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I am a 1967 graduate of The Citadel (Distinguished Military Student, member of the Economic Honor Society, Dean's List), a 1975 graduate of Gordon-Conwell Theological Seminary (M.Div., magna cum laude, member of the Phi Alpha Chi academic honor society); I attended the Free University of Amsterdam and completed my History of Dogma there and then received a full scholarship from the Dutch government to transfer to the sister school in Kampen, Holland. In 1979 I graduated from the Theological Seminary of the Reformed Churches of Holland (Drs. with honors in Ethics). My New Testament minor was completed with Herman Ridderbos. I am also a 2001 Ph.D. graduate of Westminster Theological Seminary (Systematic Theology) in Philly with a dissertation on the "unio mystica" in the theology of Dr. Herman Bavinck (1854-1921). I am a former tank commander, and instructor in the US Army Armor School at Ft. Knox, KY. I have been happily married to my childhood sweetheart and best friend, Sally, for 43 years. We have 6 children, one of whom is with the Lord, and 14 wonderful grandchildren.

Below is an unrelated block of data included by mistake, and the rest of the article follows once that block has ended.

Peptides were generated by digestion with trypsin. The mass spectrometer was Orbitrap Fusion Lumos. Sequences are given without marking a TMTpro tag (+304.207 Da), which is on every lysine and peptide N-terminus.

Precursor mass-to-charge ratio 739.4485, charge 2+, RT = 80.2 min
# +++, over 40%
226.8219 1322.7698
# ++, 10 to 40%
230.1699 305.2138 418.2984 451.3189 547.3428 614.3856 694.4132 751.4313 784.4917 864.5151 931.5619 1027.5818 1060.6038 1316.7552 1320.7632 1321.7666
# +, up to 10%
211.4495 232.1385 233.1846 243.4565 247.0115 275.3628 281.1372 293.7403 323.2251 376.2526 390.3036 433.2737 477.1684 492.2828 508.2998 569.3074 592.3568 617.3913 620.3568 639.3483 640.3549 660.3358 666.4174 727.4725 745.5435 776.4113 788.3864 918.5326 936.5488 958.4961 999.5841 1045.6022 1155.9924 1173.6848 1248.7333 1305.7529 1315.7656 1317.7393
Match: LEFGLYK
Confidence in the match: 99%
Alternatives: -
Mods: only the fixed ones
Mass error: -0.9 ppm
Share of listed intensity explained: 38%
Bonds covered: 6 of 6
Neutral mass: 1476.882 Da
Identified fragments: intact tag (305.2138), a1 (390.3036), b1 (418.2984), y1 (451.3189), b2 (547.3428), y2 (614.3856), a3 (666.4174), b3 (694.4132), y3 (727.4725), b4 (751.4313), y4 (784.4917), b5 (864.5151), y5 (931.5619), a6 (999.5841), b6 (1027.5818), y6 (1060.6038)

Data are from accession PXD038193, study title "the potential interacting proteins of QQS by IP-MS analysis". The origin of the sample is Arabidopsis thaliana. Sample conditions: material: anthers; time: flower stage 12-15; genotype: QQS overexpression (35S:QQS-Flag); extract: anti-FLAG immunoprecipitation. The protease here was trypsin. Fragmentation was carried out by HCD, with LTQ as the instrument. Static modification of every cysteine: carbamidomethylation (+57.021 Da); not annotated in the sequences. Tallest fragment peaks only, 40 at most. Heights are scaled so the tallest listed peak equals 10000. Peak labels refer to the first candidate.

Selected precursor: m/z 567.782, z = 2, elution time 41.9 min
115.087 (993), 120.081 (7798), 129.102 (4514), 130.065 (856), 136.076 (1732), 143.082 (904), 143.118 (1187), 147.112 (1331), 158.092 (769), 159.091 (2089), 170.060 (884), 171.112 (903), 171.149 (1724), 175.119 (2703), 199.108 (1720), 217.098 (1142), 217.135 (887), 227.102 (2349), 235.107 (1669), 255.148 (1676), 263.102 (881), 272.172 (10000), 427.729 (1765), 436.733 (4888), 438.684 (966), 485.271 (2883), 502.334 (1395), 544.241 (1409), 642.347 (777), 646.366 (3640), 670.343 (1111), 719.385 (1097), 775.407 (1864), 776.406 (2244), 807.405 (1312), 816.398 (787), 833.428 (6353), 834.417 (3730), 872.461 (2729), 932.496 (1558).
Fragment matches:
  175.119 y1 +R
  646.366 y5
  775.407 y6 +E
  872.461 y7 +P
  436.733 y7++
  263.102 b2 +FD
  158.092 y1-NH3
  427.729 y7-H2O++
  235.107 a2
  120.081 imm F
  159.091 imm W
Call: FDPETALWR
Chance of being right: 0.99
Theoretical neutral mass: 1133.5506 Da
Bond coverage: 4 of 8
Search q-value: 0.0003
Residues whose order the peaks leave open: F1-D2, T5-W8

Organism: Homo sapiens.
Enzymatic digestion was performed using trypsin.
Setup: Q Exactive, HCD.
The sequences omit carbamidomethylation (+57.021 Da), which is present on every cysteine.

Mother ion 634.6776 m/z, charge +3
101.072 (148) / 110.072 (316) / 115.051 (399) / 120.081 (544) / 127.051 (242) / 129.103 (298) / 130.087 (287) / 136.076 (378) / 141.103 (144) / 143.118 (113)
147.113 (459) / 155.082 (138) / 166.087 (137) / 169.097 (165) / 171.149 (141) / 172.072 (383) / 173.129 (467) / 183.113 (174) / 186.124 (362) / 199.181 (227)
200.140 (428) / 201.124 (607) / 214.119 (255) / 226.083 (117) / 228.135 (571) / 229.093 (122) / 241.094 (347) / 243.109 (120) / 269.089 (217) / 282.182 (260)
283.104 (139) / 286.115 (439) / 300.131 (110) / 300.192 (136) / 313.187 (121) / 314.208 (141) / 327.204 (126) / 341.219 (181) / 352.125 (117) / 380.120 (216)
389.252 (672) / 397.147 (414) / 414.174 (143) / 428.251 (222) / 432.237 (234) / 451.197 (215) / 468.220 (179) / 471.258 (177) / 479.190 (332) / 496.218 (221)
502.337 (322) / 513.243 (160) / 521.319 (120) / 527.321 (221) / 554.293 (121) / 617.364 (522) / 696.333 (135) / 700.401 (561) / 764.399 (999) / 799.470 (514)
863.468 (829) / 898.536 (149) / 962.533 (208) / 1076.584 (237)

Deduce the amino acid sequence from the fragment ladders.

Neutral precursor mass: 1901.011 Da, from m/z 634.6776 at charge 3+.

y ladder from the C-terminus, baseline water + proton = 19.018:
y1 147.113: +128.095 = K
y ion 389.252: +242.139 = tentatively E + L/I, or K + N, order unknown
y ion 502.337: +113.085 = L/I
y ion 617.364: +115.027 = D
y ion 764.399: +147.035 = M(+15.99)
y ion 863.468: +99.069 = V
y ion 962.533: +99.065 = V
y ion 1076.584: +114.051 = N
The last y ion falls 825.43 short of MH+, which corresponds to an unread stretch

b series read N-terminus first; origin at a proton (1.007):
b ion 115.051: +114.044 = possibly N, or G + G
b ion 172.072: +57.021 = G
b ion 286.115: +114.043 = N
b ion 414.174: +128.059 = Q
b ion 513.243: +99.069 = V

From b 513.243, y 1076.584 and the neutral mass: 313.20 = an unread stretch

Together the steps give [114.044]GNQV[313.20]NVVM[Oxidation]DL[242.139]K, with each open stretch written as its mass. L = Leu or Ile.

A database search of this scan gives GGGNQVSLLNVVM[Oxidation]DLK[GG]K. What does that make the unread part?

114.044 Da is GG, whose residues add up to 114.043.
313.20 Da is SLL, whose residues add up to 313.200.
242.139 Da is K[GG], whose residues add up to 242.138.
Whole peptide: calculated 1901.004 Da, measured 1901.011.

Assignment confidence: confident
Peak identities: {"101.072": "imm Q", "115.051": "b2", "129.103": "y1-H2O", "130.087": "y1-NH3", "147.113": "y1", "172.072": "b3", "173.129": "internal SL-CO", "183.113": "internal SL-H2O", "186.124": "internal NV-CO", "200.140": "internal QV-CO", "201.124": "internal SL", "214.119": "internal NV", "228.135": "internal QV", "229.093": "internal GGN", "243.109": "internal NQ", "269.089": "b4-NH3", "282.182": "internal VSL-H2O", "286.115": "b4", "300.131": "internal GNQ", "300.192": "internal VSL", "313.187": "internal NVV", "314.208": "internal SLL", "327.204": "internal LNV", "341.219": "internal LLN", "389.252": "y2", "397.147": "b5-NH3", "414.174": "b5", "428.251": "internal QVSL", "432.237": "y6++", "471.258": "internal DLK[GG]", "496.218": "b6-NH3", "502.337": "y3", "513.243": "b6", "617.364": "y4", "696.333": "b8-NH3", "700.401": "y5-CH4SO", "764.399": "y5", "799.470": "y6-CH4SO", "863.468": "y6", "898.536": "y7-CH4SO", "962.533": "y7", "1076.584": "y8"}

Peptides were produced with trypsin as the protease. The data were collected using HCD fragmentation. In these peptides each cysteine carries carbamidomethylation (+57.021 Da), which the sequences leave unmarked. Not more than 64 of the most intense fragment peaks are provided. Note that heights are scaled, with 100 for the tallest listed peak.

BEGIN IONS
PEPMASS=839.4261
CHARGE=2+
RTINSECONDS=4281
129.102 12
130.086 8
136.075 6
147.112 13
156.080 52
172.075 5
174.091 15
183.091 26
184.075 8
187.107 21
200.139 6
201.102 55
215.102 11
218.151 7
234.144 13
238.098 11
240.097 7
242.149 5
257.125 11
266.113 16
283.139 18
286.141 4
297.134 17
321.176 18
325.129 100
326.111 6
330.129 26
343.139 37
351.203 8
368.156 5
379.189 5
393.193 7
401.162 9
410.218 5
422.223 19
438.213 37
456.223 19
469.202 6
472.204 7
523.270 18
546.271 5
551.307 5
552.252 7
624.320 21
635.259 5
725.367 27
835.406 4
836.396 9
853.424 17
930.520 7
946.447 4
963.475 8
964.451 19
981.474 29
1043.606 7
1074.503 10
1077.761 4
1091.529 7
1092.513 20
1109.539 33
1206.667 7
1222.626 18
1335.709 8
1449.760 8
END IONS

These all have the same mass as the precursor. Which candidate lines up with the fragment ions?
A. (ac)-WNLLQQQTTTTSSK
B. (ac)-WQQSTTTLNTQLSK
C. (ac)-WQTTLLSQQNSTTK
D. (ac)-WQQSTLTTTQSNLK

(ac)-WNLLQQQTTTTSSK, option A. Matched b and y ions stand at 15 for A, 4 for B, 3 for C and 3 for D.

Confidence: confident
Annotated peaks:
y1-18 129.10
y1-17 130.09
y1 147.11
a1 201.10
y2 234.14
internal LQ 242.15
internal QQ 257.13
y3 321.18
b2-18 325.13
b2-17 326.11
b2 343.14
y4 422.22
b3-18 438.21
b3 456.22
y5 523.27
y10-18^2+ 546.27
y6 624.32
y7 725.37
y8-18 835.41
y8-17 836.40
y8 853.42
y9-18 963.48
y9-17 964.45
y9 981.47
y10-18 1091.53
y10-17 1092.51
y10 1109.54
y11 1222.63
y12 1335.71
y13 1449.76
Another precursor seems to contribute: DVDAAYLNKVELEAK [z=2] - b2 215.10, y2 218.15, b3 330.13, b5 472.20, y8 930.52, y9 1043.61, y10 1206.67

Thursday, December 20, 2007

Saving the Planet One Left-Wing Position at a Time (II)

God’s Dreams

I’m willing to wager that most Christians were not even aware that God has dreams. Bri has helped us out with the following challenge: “So people interested in being a new kind of Christian will inevitably begin to care more and more about this world, and they’ll want to better understand its most significant problems, and they’ll want to find out how they can fit in with God’s dreams actually coming true down here more often.”[1] At the risk of sounding like a fundamentalist Bible thumper, I’m going to do something that is foreign to Bri: I’m actually going to quote Scripture.